Drawing Flowers - Where to Start
To begin with, you need a good subject or model. Drawing from life is ideal, as you can visualize the form and change the lighting and arrangement as you wish. I usually take a photograph as well, because light changes and flowers wilt. Choose a bloom with even color and a good, clear shape to make your job easier. For this example I chose a tea rose with a partly open bloom, which seemed to lend itself to line drawing
Paper for Flower Drawing
The "support" or paper you choose for your drawing can make all the difference. A heavyweight watercolor paper is ideal for ink drawing. Regular drawing paper, preferably cotton rather than wood pulp, may also be used - test a sample to see whether your chosen paper will allow the ink to 'bleed' into its fibers. Pure white paper looks crisp, while a creamy tone adds warmth. Softer dip-pens and fiber tips work well with textured paper which adds interest, as in this example; if using a hard-tipped drafting pen, a smoother surface will look better.
Pens for Flower Drawing
A traditional dip pen, as used in this rose sketch, allows variation in line, which adds interest and elegance to the drawing. Drafting pens can look rather mechanical, as they give a very definite line with no variation in weight (thickness). This can look very effective however, particularly if you are able to use a very smooth, continuous, confident line.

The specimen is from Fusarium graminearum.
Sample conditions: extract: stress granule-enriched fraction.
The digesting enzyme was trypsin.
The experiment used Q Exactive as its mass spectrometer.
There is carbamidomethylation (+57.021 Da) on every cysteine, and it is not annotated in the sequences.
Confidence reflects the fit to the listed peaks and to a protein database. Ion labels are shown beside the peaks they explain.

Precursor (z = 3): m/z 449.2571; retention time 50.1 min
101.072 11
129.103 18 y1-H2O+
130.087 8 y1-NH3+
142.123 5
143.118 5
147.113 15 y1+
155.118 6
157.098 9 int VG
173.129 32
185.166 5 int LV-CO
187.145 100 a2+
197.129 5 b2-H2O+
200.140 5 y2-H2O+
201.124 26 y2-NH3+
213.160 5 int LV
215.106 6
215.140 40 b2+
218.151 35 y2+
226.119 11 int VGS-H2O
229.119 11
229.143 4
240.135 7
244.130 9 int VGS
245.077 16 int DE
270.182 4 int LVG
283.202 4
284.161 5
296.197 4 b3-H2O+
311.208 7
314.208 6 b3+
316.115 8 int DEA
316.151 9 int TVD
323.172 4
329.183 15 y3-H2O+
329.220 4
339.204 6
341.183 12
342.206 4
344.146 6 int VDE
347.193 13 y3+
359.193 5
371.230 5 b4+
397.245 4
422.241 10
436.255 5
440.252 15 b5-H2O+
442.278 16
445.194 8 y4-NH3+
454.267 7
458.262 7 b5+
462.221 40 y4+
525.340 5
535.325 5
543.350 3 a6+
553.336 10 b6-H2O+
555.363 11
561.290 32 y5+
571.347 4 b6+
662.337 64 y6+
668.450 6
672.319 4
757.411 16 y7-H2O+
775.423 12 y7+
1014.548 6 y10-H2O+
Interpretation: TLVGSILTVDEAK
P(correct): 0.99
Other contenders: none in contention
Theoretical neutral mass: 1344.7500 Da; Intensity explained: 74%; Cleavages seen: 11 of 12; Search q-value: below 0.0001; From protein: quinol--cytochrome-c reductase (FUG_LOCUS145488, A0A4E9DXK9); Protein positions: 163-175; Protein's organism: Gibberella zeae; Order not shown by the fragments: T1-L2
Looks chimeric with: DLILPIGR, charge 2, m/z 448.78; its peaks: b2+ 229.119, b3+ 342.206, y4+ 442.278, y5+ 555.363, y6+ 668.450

Flower Drawing Tips:
If you aren't confident with pen, try drawing a very light sketch in pencil first, then doing the ink line. You may choose to use a very even, regular line weight for a crisp, illustrative look. Alternatively vary the weight, lifting the pen for a lighter line where the petal curves away from you.
Step By Step Flowers in Ink Tutorials:
Draw a Rose in Fiber Tip Pen
Sketch a Rose Using Computer Graphics
Draw a White Lotus in 'Digital Ink'
Draw a Rose in Colored Pencil